- Does the employee supervise two or more employees?
- Does the employee have genuine input into the job status of other employees (does he/she have the ability to hire, fire, promote or assign duties to others)?
- As part of the employee's primary duty, is he/she a part of management? *
* Management duties include -
- Interviewing, selecting and training employees
- Setting rates of pay and hours of work
- Appraising productivity, handling employee grievances or complaints, disciplining employees
- Determining work techniques
- Planning and assigning work to employees
- Determining the types of equipment to be used in performing work, or materials needed to carry out job functions
- Planning budgets for work
- Monitoring work for legal/regulatory compliance
- Providing for safety and security in the workplace
A high-level employee's job functions are vital to the business' operations. This could include some Executive Assistant functions (i.e., Executive Assistant to the CEO who may indeed be high-level as he/she is responsible for running the CEO's day to day life) payroll staff, finance staff, employees who are responsible for benefits management, records maintenance, accounting, tax, marketing, etc. A simple way to make this determination is to ask yourself...would the business suffer if this role no longer existed? How critical is this employee's duties in relation to the overall business operations (i.e., buying reams of paper versus buying a fleet of trucks)? Does this role have the authority to formulate or interpret company policies? If you answered 'yes' to these questions, it is likely that the employee in question is a high-level employee and may qualify for exempt status.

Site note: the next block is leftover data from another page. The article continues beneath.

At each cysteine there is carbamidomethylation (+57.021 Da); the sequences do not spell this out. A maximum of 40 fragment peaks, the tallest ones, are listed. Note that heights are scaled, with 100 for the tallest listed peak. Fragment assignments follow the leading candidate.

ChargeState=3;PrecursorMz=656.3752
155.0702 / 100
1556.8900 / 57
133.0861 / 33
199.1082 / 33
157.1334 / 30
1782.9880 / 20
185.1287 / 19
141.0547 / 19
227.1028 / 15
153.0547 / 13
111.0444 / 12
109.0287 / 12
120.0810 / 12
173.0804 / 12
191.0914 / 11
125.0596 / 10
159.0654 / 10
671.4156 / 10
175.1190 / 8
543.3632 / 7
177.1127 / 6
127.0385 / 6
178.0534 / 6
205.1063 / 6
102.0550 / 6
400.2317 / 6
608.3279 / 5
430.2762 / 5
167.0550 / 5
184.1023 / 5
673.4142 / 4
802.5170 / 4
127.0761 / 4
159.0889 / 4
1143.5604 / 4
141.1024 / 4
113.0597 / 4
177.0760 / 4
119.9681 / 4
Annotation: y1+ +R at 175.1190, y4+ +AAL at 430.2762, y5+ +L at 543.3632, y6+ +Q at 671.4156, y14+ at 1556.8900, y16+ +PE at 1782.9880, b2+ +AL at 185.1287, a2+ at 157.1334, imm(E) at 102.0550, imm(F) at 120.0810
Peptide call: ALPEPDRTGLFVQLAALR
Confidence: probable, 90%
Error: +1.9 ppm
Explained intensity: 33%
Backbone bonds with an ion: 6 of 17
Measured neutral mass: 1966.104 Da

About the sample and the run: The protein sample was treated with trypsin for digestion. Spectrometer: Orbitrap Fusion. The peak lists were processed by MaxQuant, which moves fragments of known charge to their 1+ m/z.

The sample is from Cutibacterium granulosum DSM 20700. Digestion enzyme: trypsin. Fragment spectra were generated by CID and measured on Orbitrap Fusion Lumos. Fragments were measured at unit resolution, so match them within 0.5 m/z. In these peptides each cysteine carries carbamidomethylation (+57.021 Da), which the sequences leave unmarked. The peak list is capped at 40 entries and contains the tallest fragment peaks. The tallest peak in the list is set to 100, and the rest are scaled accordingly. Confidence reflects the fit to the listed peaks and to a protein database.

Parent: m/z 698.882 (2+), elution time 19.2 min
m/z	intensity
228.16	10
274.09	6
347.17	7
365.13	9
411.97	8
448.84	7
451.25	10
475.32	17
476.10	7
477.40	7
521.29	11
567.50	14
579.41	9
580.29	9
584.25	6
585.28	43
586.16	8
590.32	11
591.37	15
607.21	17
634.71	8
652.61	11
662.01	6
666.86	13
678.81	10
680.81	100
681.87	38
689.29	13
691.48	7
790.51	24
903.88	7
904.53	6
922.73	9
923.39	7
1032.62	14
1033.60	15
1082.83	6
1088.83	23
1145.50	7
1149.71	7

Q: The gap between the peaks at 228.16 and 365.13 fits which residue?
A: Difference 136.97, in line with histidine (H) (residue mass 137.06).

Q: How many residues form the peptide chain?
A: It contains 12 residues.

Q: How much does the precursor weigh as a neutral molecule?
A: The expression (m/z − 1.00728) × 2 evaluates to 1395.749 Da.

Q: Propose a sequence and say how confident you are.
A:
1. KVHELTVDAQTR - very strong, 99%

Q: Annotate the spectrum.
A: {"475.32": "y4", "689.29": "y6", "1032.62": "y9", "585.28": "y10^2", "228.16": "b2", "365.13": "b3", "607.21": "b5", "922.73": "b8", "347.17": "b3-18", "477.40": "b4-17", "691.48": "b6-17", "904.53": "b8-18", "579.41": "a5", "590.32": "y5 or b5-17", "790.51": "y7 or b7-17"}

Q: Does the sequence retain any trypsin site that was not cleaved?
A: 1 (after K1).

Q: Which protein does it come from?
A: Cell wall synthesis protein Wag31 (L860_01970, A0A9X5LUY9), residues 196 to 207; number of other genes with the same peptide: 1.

Under FLSA, exempt employees are generally entitled to nothing more than their full base salary in any period for which they performed work. The FLSA places no limit on the amount of work an employer may require from an exempt employee.
Under FLSA, non-exempt employees are entitled to time plus one half of their regular rate of pay for each hour they work over the standard threshold (which is generally 40 hours per week). If an employee works more than the standard threshold in a given week, they he/she must be paid (in addition to their regular pay) 1.5 times their base pay for the additional hours worked.
As an employer, you do not want to make the mistake of misclassifying an employee as exempt when he/she should be non-exempt. Nor do you want to misclassify an employee as an independent contractor when in fact they are not . Doing so could open you up to a lawsuit to include back pay to all misclassified personnel covering the entire length of their employment (until such a time that the misclassification is remedied). As an employer, you'd also be required to pay payroll taxes on the employee's back pay income.
If you find that you've made this mistake, you should contact an HR consulting firm or an attorney to quickly remedy the matter. In such a case, you would be advised on the steps necessary to rectify the matter and be given instruction on how to mitigate any potential damage.
Be advised, this discussion is limited to rights under FLSA. Exempt employees and independent contractors may have additional rights under other laws, their employment/service contracts or your company's specific policies. We welcome any questions you might have regarding employment status.